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1996 Delhi blasts: 3 terrorists get death penalty

Last updated on: April 22, 2010 16:24 IST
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A Delhi court on Thursday awarded death penalty to three out of six convicted members of terrorist outfit Jammu Kashmir Islamic Front for the 1996 Lajpat Nagar blast, which had claimed 13 lives.

"Three convicts (Mohd Naushad, Mohd Ali Bhatt and Mirza Nissar Hussain) are being awarded the death penalty, which is subject to confirmation from the high court," District and Sessions Judge S P Gargh said.

Sending the three convicts to the gallows, the court said their complicity in the grave offence warranted imposition of the extreme penalty. The court also awarded rigorous life imprisonment to convict Javed Ahmed Khan who was found guilty of serious offences of murder, conspiracy and attempt to murder under the IPC with the three convicts who got death penalty.

Convict Farooq Ahmed Khan and Farida Dar, who were held guilty under milder penal provisions, were allowed to walk free as the court said the imprisonment served during the trial was their punishment.

The court had on April 8 convicted 6 out of 10 accused in the case and rapped the police for "highly defective" probe and callous attitude.

Six members of JKIF -- Naushad, Bhatt, Hussain, Khan, Farooq Ahmed Khan and woman associate Farida Dar -- were held guilty for varying roles in the sensational case.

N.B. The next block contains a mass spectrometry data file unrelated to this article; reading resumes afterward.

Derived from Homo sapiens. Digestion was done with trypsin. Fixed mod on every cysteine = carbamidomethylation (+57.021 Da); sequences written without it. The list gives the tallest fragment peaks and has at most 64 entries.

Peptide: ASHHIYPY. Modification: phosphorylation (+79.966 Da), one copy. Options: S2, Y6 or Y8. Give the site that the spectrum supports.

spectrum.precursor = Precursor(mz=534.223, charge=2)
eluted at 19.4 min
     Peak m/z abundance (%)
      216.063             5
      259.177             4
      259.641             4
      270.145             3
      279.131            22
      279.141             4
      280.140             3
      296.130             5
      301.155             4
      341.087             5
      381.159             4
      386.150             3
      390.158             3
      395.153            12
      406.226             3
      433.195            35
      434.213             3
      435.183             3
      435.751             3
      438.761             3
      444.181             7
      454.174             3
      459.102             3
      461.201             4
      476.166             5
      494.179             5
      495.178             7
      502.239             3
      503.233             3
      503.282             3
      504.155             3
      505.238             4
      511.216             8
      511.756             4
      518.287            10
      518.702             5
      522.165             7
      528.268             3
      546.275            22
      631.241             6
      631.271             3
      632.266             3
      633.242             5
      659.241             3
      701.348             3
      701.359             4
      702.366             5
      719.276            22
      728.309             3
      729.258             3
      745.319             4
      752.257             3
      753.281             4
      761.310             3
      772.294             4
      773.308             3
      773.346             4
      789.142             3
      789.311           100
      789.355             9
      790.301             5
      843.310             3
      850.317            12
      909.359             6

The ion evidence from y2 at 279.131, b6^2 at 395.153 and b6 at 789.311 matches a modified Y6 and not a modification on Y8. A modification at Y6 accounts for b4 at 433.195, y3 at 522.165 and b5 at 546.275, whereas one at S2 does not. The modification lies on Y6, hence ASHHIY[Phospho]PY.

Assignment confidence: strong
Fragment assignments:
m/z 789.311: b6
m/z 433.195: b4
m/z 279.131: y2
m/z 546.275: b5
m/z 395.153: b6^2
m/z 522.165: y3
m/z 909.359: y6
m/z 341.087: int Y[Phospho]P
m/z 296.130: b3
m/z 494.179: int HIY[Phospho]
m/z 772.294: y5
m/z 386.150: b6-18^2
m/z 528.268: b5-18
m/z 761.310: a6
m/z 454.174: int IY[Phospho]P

Additional Public Prosecutor S K Dass, during argument on sentence, had contended, "Keeping in view the fact that 13 innocent persons lost their lives in the blast, the four convicts do not deserve any leniency and should be awarded the severest punishment that is death penalty."

The prosecutor had also demanded the maximum prescribed sentences against Farooq and lone woman convict Farida who were held guilty under milder penal provisions of the Explosive Substances Act and the Arms Act.

Countering the argument, senior advocate Aman Lekhi, appearing for Farida, said: "The convict lady has been acquitted of severe charges pertaining to murder and conspiracy. Punishing her just for the sake of awarding punishment would amount to following the retribution theory, which is a thing of past."

Defence lawyer Khalil Ansari, appearing for the other five convicts, said, "The case does not fall under the rarest of rare category warranting imposition of the capital punishment as almost all the convicts were teenagers at the time of incident and could be reformed".

The court after hearing arguments on the quantum of sentence on April 13, had deferred the matter for pronouncement of order on April 17 and again on April 22.

While holding six accused guilty, the court had dealt in detail with the roles attributed to each of the accused and the evidence collected by police against them. The court had held the theft of a Maruti car, changing of its number, purchase of a gas cylinder and a wall clock for executing the blast, have been established by the prosecution.

These facts coupled with the "unrebutted" confessional statement of convict Javed Ahmed Khan, in which he gave minutest details about the conspiracy, preparation and the execution of the blast, proved the case beyond reasonable doubt, the court said.

The failure to arrest six other accused, including underworld don Dawood Ibrahim and Tiger Memon, who were declared proclaimed offenders, has also found a mention in the judgment.

The remaining four -- Mirza Iftikhar, Latif Ahmed Waza, Syed Maqbool Shah, and Abdul Gani -- were acquitted of all the charges for want of sufficient evidence. A stolen Maruti car laden with explosives went off at around 6:30 pm on May 21, 1996, in crowded Central Market at Lajpat Nagar in south Delhi, killing 13 people and injuring 38 others.

The 10 accused were arrested soon after the incident when the police traced the phone calls they made to various media houses claiming responsibility for the terror attack.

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